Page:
On Wednesday, deputies working out of the Santa Clarita Sheriff Station stopped two men in what was believed to be a stolen vehicle in Gorman. As the deputy questioned and investigated the two inhabitants in the front seat of the vehicle, he ascertained that neither man had the permission to be in possession of, nor driving, the vehicle they were in.
Upon further investigation, the deputy discovered two people in the back seat of the vehicle. According to the report, both individuals in the back seat were being transported north pending payment for their passage. The suspects are currently being held in lieu of $1.035 million bail.
Grand theft auto is covered under California Penal Code 487(d)(1) PC and is described as unlawfully taking a vehicle worth $950 or more from someone else without their permission, and that the suspect intended to either keep the vehicle permanently or deprive the owner of its use or enjoyment for an extended period of time. Grand theft auto is a “wobbler,” meaning it can be charged as either a misdemeanor or a felony depending on the circumstances of the case. In practice, however, grand theft auto is almost always charged as a felony. The penalties include: sixteen months to three years in jail, a fine of up to $10,000 or both.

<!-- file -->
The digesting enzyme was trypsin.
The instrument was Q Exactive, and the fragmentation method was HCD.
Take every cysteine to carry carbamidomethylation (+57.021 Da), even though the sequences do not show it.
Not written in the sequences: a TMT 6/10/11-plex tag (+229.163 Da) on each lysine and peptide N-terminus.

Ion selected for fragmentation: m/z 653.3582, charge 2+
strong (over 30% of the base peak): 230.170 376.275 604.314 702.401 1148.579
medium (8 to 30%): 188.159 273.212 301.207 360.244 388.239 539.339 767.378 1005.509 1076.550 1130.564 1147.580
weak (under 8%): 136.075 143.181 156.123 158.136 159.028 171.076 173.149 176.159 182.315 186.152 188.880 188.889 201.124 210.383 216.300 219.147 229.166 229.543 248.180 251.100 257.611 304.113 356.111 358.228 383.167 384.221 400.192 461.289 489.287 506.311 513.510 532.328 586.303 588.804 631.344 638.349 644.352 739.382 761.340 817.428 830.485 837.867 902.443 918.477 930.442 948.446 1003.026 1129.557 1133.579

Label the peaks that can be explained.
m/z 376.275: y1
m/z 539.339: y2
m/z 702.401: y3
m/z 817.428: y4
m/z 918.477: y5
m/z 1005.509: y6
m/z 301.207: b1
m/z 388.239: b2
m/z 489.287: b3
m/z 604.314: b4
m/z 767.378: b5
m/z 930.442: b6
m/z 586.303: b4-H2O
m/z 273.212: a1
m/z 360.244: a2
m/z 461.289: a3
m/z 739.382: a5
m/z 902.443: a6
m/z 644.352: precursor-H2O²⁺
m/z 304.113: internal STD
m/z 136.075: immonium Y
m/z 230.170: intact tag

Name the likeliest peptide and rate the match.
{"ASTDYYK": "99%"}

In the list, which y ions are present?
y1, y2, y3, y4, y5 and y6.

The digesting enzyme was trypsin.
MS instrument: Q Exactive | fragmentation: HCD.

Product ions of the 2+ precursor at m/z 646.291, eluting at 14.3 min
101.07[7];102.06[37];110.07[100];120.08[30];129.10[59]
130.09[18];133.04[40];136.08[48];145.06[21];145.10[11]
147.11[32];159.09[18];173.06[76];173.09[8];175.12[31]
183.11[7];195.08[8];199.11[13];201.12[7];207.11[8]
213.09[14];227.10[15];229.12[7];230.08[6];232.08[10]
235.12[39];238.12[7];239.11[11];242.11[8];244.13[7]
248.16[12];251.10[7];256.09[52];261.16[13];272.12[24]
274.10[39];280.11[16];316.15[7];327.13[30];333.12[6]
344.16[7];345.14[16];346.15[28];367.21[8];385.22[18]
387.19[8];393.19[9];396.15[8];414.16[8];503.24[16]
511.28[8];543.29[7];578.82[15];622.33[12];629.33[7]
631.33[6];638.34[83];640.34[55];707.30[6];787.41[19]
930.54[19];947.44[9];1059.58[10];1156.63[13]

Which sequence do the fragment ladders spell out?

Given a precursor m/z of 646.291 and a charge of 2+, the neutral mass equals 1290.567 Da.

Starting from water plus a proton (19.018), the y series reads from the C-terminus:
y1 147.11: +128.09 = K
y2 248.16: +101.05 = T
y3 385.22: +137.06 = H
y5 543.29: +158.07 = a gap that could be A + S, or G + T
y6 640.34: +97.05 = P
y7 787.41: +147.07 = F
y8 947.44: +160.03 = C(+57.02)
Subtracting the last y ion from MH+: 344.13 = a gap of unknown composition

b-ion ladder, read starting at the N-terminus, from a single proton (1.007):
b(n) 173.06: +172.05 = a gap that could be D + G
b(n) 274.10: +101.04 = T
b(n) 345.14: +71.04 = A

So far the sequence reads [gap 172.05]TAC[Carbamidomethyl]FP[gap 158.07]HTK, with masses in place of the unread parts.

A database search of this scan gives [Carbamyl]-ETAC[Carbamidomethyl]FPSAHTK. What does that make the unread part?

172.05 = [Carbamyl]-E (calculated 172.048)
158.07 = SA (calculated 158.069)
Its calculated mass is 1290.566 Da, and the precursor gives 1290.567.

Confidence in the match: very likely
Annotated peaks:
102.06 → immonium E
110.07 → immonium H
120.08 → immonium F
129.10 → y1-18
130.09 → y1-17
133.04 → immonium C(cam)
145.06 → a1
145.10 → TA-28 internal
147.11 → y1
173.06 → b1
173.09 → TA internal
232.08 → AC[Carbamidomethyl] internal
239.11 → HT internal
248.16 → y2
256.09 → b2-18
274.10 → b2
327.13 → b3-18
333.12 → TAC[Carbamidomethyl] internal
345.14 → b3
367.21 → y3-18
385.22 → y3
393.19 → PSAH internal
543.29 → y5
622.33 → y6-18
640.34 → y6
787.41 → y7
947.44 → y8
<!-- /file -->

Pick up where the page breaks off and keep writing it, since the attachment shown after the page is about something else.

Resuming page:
Kidnapping is covered under California Penal Code 207, 208, 209, and 209.5 PC and is described as moving another person a substantial distance, without their consent, and using force or fear to do so. The suspects in this case were expecting a ransom upon delivery of the victims, and so their charge will most likely be for aggravated kidnapping and the sentence will be enhanced. Simple kidnapping carries the penalty of up to 8 years in California state prison. Aggravated kidnapping carries the possible sentence of 5 years to life in California state prison. Both charges count as a “strike” under California’s “Three Strikes Law.”